Just yesterday I had late morning coffee with a young artist from Canada in town to photograph the AIDS conference. We talked for more than two hours about art, identity through art, where the impulse to create art comes from, and so much more. He told me he was trying to figure out where he wanted to go with his art and how he could use his art to engage with community and at the same time not feel so impelled to have to "play the game". He was very articulate; he's enormously talented. I applauded how much careful consideration he is giving to being an artist on his terms. It was so invigorating. I wish you could have been a part of it.

  2. You go girl! Life's an adventure and as someone very smart said..."Everything will be alright in the if it is not alright, it is not yet the end."

  3. You have amazing artistic talent to draw from, and you are a very creative writer... You see what many of us don't want to dig deep for and express it beautifully. I think we all struggle for our artistic niche. Being on the path is the experience of joy.
    How brave to go that movie... I am going to pass, but then I am reading the Hunger Games... and that is scary.

  4. Maureen ... I, too, wish I could have been part of that conversation ... we need them.

    Re ... You are a great role model for life as adventure ...

    Vivian ... I thought Hunger Games was really well done (the movie) ... while it included violence, it was handled in a less fearful way.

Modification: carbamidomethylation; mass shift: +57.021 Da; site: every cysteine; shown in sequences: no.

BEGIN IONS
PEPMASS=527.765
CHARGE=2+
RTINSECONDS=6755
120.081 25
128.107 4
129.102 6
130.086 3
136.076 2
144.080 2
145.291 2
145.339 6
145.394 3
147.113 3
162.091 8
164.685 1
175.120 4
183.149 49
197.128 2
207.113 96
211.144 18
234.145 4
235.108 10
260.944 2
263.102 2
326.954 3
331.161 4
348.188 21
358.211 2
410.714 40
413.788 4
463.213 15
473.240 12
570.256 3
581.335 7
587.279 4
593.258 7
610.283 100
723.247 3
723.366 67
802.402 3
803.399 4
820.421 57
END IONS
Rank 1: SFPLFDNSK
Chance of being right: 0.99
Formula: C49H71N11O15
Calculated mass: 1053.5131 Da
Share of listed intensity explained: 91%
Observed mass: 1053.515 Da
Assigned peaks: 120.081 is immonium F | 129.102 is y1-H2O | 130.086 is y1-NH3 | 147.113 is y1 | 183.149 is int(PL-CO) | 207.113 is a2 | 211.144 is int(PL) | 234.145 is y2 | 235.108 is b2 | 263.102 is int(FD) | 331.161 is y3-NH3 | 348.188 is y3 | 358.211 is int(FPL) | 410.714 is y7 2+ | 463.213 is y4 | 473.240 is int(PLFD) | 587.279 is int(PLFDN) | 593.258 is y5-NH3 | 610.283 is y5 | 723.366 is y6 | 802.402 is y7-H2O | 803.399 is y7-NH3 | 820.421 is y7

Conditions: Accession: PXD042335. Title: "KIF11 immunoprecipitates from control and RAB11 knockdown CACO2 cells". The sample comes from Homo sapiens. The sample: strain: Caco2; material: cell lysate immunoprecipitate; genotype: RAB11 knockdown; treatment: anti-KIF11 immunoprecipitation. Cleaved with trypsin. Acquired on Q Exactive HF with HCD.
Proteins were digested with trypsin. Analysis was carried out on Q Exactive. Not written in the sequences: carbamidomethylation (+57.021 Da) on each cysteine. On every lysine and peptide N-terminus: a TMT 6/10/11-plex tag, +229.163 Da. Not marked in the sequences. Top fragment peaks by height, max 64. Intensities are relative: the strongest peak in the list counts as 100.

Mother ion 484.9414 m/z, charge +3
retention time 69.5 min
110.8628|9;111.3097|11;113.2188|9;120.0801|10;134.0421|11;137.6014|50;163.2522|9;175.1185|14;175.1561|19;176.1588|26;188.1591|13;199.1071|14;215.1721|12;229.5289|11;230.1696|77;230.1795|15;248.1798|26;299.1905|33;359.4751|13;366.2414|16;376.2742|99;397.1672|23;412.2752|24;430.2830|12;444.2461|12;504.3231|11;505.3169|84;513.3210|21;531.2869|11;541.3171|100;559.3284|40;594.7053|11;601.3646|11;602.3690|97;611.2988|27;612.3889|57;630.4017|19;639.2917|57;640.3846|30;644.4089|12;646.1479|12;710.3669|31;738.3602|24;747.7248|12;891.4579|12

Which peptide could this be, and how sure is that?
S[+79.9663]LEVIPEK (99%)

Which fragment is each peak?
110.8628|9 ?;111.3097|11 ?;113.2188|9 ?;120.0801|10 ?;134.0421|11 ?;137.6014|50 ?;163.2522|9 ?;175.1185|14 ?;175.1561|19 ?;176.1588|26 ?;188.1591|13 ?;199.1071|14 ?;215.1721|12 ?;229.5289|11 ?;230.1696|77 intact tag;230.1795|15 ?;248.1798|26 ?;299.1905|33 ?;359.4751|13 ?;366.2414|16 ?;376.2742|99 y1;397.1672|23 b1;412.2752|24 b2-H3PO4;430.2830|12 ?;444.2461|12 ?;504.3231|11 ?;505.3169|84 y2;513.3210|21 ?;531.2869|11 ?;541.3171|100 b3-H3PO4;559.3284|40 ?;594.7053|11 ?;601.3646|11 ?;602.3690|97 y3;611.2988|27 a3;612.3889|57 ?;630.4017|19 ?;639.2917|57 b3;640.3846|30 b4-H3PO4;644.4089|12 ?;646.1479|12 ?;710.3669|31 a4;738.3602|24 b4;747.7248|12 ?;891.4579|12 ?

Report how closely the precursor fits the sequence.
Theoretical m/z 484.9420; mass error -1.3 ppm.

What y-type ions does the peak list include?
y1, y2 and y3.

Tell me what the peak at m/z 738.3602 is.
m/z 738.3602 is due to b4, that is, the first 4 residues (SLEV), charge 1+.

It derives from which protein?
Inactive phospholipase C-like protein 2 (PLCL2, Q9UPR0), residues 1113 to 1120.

I'm so grateful to be on this journey with all of you.

  5. Joyce, sounds like you made the right choice after considering all the variables and going with that gut feeling. Best wishes, Pia

  6. Thanks, Pia! We do our best going forward and then watch the feedback that comes back from the Universe. What an adventure life is.

  7. Gorgeous image, Joyce. and I, too, support your decision. And I know how much courage it takes. I think most of us struggle with the gap between what we feel called to do or make and "what sells." Certainly I bump up against that all the time -- and my house is filled with pieces I adore that didn't sell; I just have to assume that eventually they'll find good homes.

    I find myself chafing at times under the yoke of what the gallery wants from me for a particular exhibit; I try to interpret each request (always for a particular subject matter) in ways that will stretch me without making me feel I've sold out. Sometimes it takes me to an exciting new place, and sometimes it's pretty discouraging. But it's always an adventure -- mostly because, whatever the challenges, I know they're the right gallery for me in this place. Perhaps galleries are like husbands: you don't look for perfection; you just look for what works!

  8. "Morbid Symptoms of the Interregnom" -- Michael Hammer, author of Reengineering the Corporation, in his speech at SAP Customer Conference in Philadelphia, PA. Those five words resonated loudly as I sat in the audience, because the "good stuff" emerges there for me. Artist, best wishes!